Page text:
The ancient Egyptians were probably the first to use salt to preserve meat and fish.
Somewhere down the line, the Celts developed a specialization in curing and trading hams, and they introduced salt-cured meats to the Romans, who developed a taste for cured meats and sausages which has been passed along into Italia modernity.
Despite technological advances in food production and preservation, cured meats remain with us today. Over the past decade or so, there’s been a curing revival. The preparation of artisanal, “house cured” meats has become popular in professional kitchens.
My cookbook recipe memories raced back to a recipe for Guanciale, (gwan-she-a-lay) is a kind of Italian bacon. –that resembles pancetta and like saffron or truffles, Guanciale is one of those fundamental ingredients for which there is considered to be no substitute. My path to creating a recipe for Bucatini alla Amatriciana set me towards an ancient path to my first taste of this eternal food. Guanciale is usually prepared by patting the raw cheek meat of Pork dry and rubbing them with a mixture of thyme, peppercorns, sugar, and kosher salt.
Salting and the “cure”….explained.
Salt works to preserve meat in two ways: by stopping the activity and reproduction of bacteria and by shutting down the work of enzymes that encourage spoilage. Salt deactivates bacteria through the process of osmosis, whereby water is passed in and out of semi-permeable membranes. When raw meat is exposed to a high concentration of salt, the salt dissolves into the water in the meat, creating a salty solution that exerts pressure on the cell walls, disrupting the equilibrium in which the bacteria cannot survive and feed. The outward pressure prevents the bacteria from drawing in any nutrients, and without nutrients, they are prevented from reproducing. Any spoilage that would normally take place due to bacterial growth is suspended in time. The introduction of salt also upsets the electrical balance of the liquid in which enzymes act, stopping their activity as well.
Using an Italian masterpiece.
Guanciale can be bought from Italian markets so you don’t have weeks of the “curing” schedule. It looks like bacon, fry it in a little olive oil until crisp, drained it. The taste is like pancetta or bacon, but perhaps with a stronger flavor of pork and a slight sweetness along with the salinity. It is much fattier than pancetta, but once it is cooked, most of the fat renders out, leaving behind a crispy puff of porkiness.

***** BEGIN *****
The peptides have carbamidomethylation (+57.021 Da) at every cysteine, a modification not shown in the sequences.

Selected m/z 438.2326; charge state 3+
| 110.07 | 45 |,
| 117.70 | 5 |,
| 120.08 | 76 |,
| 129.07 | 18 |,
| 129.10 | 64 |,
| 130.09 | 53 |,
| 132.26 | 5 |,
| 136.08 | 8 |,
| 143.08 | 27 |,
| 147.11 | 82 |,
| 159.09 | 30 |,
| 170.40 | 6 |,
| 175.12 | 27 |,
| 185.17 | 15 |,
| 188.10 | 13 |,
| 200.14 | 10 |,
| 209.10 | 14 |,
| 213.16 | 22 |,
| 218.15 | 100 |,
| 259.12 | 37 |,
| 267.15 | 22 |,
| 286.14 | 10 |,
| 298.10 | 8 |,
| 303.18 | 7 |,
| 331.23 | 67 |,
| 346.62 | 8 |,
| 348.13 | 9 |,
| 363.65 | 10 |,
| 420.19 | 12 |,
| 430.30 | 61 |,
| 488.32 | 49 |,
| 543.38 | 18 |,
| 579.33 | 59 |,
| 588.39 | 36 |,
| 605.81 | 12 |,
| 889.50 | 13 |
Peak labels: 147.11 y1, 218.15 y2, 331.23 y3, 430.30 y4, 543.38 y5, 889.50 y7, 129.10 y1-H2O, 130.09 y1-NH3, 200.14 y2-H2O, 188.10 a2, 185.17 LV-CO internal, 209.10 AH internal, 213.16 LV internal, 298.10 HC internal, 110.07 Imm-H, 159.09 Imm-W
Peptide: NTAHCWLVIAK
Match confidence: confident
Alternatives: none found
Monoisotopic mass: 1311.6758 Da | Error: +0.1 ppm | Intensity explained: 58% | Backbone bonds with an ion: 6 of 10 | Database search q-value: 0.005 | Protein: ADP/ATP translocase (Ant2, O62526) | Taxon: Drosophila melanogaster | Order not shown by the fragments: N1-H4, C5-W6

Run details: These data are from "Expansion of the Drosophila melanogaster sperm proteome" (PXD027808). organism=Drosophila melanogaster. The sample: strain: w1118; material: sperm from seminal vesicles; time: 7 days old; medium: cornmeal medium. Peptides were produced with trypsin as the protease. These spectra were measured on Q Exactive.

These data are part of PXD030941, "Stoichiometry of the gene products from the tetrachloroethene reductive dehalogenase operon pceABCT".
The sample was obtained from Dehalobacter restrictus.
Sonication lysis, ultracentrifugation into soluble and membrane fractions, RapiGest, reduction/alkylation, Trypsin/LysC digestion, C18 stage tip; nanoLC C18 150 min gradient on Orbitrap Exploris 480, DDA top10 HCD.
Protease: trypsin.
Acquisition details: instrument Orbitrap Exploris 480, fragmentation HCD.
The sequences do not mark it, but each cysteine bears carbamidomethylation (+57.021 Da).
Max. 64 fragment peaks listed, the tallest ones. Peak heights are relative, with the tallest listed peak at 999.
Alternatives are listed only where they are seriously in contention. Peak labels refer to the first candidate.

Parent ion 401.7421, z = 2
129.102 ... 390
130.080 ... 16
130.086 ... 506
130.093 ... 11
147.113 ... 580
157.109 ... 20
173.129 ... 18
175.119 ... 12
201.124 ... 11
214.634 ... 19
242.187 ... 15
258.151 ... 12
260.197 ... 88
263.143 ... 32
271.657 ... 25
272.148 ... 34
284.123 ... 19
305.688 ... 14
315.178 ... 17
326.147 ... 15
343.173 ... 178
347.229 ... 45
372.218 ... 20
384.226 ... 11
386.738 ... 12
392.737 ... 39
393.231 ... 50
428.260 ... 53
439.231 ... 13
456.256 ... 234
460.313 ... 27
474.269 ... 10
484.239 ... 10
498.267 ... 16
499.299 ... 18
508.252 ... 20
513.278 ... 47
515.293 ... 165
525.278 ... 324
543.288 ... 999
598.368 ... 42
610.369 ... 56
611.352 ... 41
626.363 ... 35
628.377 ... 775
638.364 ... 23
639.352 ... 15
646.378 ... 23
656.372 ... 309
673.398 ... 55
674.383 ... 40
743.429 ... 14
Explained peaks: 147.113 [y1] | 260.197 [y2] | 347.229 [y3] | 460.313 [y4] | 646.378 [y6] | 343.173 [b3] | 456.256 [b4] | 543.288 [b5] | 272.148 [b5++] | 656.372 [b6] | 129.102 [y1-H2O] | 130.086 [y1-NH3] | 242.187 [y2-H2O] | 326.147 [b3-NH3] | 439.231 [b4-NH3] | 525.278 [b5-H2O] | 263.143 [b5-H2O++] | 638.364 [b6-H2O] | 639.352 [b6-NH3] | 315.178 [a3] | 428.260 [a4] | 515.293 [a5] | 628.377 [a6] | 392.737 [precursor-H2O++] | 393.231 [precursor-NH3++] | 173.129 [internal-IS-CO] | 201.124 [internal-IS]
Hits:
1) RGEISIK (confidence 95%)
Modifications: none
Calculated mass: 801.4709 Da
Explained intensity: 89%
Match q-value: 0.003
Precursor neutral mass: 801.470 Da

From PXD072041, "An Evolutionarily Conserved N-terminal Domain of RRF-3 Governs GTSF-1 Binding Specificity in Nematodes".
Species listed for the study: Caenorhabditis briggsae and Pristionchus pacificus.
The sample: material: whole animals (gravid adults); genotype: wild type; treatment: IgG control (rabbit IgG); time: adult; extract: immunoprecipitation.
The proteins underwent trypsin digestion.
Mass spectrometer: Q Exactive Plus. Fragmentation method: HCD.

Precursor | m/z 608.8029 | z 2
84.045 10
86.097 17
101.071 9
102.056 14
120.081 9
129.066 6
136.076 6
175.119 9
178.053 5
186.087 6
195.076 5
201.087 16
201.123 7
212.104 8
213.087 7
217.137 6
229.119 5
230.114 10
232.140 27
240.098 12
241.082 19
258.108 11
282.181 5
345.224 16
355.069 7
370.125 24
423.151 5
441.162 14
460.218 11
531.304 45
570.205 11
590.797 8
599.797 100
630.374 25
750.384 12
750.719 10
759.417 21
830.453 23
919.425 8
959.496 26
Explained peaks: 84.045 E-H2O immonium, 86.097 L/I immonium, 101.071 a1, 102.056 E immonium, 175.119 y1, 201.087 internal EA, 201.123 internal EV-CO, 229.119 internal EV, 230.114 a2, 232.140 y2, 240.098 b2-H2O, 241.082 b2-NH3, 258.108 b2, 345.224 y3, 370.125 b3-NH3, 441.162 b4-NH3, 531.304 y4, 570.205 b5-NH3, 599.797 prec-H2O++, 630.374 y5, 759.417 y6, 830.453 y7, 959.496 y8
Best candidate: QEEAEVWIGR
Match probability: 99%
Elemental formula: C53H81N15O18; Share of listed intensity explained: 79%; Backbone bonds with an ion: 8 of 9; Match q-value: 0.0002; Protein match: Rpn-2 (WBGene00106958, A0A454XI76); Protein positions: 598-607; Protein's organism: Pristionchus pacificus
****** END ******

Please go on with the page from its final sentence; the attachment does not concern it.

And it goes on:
Three Italian Classics that have to be experienced using the RIGHT product; Guanciale: Bucatini alla Amatriciana, Spaghetti alla Gricia, and Spaghetti alla Carbonara.
Bucatini alla Amatriciana combines bucatini, a long, thin, tube-shaped pasta, with sautéed guanciale, tomatoes, and onions. Hot chili pepper gives the dish a piquancy and the sauce is bound together with sharp Pecorino romano. The fatty and intensely flavored guanciale, caramelizes in the pan to give the simple tomato- and onion-based sauce an extraordinary depth of flavor.
Spaghetti alla Gricia, the tomato-less cousin of bucatini all’amatriciana. Also known as un’amatriciana in bianco (white amatriciana), it is made by sautéing guanciale and hot chili pepper, and then tossing the crispy bits with spaghetti and grated Pecorino romano cheese. This pasta highlights guanciale flavors and if you like the idea of bacon and cheese, you’ll like spaghetti alla gricia.
Spaghetti alla Carbonara is made with either pancetta or guanciale and it always includes eggs, Pecorino romano, and black pepper. While there is no cream in the dish, you would almost never know. When the eggs and cheese make contact with the pasta, they are transformed into a creamy sauce punctuated by the crisp little pieces of guanciale.